Dungeon Hunter 3
Platform: iPhone (reviewed), iPad, iPod Touch
Release Date: 21 December 2011
Price: FREE! Available Here
Of all the games I played through 2011, Dungeon Hunter 3 without a doubt is the game that surprised me most for a variety of reasons. In my eyes, Gameloft have always been a company content with playing it safe, sticking to similar formulas of popular console titles and emulating a similar experience on mobile devices with their own titles. While this would be considered a ‘cheap move’ by some standards, nobody’s ever really upset because usually their games are pretty damn good. So why is Dungeon Hunter 3 so surprising you ask? Because Gameloft have taken countless risks with one of their biggest series, Dungeon Hunter with this game, and for that I think they should be commended. But the only question that matters still remains: is the game any good? The answer for this title is definitely going to vary from person to person, so the main thing this reviewer can suggest is to pick up Dungeon Hunter 3 with a very open mind.
Unlike the previous Dungeon Hunter titles that brought a very Diablo-styled dungeon crawling experience to the iPhone, Dungeon Hunter 3 cuts out all aspects of dungeon crawling and RPG-styled adventuring and turns it into an arena-based brawler with social elements reminiscent of Facebook games such as Farmville. It’s a very unique combination which I’ve certainly never seen before and a risky move on Gameloft’s part as they are removing many of the series’ best aspects which is sure to disappoint fans. Players can still collect gold and XP to advance, but the difference this time around instead of constantly doing so to improve your character, these are just to unlock barriers to upgrading. This is where the freemium banner comes into play as the game is constantly reminding the player they can advance more quickly by paying with money from real-life. While downloading and playing Dungeon Hunter 3 is completely free, advancing through the game and upgrading can be a long and tedious task unless you want to throw in a bit of extra cash. So while the concept is unique and interesting on paper, unfortunately these ideas don’t come together very well once the game is in your hands.
This isn’t all bad however as the game’s core engine is pretty solid and the combat aspect which the entire game is focused on is basically the same as previous Dungeon Hunter titles. So those familiar with the series will feel right at home and know what to expect: fun, simple and addictive fighting, with awesome additions such as skills and fairies (that can cause some serious havoc) to spice up the game as well. What is unfortunate with Dungeon Hunter 3 most of all however is that this combat system is very shallow. See what made this work with previous Dungeon Hunter titles is that dungeon crawling, adventuring and the idea that your character is constantly moving forward made it so this simplistic gameplay wasn’t so obvious, but in Dungeon Hunter 3 you are constantly fighting wave-by-wave in a small arena and sadly that is all this game has to offer.
To further salt the wound, the upgrade system only further hurts the gameplay and discourages the player from wanting to advance. For example, upgrading armour can take 30 minuets in real-time for the blacksmith to produce rather than it being able to equip instantly. So players are forced to either wait for that item they need to help them get through the next level or ‘speed up’ the process for a price, which is basically the game encouraging you to dip into your real-life pocket. So sadly, it feels as if you are punished for playing the game and discouraged to advance. While this works well for some browser-based games that involve planning, in an action-based game like this you really just want to upgrade quickly and get back to the fun. Furthermore a key system limits your chances to advance and collect rewards and if you die revival is a hefty price. So really by the end of the day it kind of feels like Dungeon Hunter 3 has put a price playing it to make you want to stop playing all together.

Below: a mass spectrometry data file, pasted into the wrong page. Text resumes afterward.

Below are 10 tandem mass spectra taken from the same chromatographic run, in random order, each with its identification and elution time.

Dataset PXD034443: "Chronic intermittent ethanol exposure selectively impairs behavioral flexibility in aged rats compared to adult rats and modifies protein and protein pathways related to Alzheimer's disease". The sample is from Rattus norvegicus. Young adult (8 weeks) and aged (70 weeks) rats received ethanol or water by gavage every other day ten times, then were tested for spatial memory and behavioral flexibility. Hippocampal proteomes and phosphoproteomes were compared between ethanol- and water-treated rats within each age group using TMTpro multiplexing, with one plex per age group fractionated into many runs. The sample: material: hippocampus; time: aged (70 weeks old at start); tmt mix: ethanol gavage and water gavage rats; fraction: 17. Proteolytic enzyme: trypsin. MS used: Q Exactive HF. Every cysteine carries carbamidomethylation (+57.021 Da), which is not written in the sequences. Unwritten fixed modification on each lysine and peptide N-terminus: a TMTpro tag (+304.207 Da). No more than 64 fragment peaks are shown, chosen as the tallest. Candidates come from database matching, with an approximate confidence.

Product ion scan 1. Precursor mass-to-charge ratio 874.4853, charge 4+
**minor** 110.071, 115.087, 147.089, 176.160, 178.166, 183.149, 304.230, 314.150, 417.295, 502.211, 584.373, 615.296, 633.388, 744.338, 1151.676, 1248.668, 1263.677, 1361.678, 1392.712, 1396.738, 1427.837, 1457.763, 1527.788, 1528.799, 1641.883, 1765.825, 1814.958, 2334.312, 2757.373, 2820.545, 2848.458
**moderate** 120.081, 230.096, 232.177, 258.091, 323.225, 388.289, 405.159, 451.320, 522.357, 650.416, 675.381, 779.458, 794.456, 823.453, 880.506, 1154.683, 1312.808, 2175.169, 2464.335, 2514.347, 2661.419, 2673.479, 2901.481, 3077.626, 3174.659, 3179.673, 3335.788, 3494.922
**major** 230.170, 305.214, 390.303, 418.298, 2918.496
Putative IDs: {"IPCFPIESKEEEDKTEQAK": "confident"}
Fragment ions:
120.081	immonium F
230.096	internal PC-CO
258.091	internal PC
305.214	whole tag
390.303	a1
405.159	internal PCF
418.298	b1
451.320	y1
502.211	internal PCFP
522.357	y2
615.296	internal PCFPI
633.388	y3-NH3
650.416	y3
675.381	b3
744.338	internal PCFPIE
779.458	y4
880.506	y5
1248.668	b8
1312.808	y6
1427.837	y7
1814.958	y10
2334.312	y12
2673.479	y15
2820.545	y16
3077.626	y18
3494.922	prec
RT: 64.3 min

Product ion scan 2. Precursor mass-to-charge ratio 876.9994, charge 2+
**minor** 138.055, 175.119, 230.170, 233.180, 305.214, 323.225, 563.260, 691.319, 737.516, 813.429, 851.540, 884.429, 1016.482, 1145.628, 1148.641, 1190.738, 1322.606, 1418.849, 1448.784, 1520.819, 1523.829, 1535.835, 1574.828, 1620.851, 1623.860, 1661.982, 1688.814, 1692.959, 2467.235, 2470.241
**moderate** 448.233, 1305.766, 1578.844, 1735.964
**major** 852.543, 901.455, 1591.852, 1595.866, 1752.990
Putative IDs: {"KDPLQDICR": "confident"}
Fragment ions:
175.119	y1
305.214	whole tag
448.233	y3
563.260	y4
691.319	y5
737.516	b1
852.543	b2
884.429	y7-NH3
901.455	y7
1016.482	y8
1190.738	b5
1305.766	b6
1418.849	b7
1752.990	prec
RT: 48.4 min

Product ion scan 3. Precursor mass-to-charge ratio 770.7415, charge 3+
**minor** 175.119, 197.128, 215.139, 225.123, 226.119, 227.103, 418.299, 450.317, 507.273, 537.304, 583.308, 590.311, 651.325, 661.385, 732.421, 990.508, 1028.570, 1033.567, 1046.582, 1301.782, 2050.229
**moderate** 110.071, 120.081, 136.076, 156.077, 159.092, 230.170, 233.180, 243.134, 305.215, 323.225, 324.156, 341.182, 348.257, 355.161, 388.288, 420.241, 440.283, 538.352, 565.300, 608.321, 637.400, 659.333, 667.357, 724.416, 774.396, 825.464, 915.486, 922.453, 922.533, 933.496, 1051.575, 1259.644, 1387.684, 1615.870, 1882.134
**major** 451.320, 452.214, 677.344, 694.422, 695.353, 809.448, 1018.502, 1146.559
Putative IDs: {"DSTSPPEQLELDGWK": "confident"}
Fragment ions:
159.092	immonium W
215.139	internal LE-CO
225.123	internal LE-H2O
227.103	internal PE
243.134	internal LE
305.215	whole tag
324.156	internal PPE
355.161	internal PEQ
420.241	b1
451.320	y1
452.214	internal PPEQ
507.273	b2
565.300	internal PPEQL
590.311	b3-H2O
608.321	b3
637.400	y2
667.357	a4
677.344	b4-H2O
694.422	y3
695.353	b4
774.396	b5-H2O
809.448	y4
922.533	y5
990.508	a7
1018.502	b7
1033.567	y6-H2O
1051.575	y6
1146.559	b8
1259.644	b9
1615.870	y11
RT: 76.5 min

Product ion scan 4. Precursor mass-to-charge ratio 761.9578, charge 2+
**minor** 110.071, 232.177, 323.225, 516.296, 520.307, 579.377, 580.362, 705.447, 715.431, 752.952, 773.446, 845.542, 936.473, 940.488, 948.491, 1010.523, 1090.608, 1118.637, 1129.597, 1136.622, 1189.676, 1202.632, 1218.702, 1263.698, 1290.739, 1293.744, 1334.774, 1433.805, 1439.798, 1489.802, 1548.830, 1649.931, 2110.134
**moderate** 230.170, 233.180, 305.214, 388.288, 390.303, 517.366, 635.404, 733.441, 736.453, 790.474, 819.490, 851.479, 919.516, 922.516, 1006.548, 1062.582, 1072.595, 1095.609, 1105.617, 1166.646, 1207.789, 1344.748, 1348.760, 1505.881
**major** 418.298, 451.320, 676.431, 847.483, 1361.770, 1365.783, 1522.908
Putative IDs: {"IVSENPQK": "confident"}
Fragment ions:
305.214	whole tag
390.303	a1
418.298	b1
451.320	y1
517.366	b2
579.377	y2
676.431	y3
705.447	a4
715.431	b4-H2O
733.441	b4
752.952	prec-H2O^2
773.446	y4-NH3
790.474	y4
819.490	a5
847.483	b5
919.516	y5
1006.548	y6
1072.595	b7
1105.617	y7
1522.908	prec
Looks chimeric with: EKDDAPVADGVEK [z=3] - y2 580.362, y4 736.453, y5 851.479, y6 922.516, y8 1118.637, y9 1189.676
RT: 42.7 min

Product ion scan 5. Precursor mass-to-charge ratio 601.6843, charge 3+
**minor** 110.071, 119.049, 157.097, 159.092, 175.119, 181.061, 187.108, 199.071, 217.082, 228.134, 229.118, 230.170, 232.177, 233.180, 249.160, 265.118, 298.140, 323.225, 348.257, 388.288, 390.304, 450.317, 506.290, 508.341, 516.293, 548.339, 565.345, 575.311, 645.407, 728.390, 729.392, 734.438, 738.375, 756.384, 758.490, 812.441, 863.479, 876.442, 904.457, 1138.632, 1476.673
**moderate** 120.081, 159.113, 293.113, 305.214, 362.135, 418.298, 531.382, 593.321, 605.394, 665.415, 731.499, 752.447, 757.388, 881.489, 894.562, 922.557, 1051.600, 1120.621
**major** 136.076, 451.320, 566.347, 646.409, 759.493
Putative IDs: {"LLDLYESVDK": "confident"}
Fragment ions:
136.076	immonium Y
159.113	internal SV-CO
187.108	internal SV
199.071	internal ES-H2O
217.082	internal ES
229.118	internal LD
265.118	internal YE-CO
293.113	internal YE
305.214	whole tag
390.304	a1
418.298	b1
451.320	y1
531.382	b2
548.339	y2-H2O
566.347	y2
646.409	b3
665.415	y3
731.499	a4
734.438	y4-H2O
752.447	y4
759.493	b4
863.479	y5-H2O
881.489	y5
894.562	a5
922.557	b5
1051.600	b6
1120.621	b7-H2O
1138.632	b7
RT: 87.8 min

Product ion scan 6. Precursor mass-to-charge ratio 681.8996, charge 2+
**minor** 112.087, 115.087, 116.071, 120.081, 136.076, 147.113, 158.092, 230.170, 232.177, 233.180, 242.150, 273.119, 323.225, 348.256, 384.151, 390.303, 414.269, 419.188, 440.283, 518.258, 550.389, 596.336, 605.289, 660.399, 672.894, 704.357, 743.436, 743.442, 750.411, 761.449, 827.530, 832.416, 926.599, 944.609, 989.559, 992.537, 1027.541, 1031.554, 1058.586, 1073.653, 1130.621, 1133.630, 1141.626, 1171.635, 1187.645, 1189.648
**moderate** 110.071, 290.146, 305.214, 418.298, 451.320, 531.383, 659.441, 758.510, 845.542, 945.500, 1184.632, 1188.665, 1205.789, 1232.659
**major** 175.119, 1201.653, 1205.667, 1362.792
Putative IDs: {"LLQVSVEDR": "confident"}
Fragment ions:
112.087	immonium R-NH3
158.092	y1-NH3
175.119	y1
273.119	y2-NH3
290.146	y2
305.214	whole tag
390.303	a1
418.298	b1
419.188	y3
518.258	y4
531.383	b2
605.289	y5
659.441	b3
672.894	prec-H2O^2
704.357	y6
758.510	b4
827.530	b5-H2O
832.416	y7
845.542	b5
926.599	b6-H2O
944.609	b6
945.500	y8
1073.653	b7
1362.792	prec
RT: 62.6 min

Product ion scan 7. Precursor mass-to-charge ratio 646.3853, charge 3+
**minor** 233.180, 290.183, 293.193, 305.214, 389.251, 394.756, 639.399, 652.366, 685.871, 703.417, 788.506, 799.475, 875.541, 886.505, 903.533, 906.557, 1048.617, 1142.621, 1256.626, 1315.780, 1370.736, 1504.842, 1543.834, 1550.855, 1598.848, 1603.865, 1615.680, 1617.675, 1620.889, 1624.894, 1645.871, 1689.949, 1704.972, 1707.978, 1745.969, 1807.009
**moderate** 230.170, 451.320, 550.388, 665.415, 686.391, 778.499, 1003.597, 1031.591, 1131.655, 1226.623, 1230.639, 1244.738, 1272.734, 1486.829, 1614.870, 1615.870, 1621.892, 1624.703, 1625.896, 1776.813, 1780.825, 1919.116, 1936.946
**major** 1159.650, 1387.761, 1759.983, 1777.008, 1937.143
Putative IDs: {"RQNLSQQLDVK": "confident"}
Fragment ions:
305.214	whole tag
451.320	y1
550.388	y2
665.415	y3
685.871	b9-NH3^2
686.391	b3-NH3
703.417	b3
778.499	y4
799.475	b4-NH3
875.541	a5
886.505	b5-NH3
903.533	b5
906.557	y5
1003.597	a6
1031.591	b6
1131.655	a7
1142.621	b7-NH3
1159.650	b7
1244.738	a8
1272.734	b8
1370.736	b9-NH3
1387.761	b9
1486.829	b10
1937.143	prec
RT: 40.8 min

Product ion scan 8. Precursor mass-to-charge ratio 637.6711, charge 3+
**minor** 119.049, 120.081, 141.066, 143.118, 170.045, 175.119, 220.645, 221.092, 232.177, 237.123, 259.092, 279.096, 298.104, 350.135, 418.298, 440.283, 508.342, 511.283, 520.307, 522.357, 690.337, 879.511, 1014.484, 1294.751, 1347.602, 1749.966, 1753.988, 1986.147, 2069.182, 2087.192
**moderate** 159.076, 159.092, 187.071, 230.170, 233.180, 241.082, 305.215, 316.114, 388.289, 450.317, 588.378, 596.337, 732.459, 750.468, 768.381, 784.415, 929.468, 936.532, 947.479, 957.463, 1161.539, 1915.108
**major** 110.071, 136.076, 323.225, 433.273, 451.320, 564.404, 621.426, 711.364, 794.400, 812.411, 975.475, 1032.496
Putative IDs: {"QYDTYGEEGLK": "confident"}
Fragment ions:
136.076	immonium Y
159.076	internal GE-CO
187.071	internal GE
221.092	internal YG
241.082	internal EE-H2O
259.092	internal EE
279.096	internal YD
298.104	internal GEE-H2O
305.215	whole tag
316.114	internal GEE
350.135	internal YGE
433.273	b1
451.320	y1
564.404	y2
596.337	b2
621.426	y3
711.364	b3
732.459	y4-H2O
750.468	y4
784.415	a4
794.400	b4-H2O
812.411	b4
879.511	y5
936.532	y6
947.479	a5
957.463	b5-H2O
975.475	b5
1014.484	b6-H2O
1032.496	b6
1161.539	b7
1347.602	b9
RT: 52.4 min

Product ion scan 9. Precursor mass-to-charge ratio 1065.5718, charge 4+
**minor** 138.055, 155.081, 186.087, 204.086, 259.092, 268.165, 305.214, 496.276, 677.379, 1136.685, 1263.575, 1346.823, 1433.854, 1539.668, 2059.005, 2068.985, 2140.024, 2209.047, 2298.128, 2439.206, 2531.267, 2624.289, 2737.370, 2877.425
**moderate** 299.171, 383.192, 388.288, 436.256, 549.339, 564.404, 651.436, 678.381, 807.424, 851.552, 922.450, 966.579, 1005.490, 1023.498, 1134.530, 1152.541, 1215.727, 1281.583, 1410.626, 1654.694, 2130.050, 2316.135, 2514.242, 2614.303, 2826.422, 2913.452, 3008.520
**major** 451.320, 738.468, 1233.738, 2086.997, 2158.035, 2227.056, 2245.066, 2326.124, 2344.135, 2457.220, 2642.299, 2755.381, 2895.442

On the plus side however, Dungeon Hunter 3 has some serious eye candy and is by far the nicest looking Dungeon Hunter to date. The game looks gorgeous with interesting textures and smooth animation and some of your enemies such as the boss characters look very menacing in design. Oh yes, and there’s lots of beautiful, gory blood! To sweeten the deal it sounds great with a solid and engaging soundtrack. Each hit you connect with your opponent sounds really brutal and gives a sense of satisfaction, making the endless waves of slaughter all the more fun. Without a doubt, the graphics and soundtrack are the #1 highlight of this game.
Dungeon Hunter 3 is a swing-and-a-miss, but it’s not all bad. If your one of those losers who don’t read reviews and just check out the score (and believe me I know your out there!) your more than likely going to get the wrong idea about this game. Sure many of these elements of gameplay clash and don’t mix well together but the game does have some heart to it. As the game is completely free to download, I recommend you even try it out for yourself, but Dungeon Hunter fans don’t get your hopes up. I reviewed Dungeon Hunter Alliance earlier this year and couldn’t put it down, so to say the least I was very disappointed and surprised with this title. Perhaps it would’ve worked better as a spin off rather than an actual sequel. But Im not mad at Gameloft, in fact Im proud of them for taking a risk and stepping out of their comfort zone with this game. That being said however, I do hope the developers decide to revert back to the original style of gameplay fans originally fell in love with for their next instalment in the exciting Dungeon Hunter series.
Below:Capsule Computers Editor in Chief – Director, Phillip Federico shows off Dungeon Hunter 3 gameplay.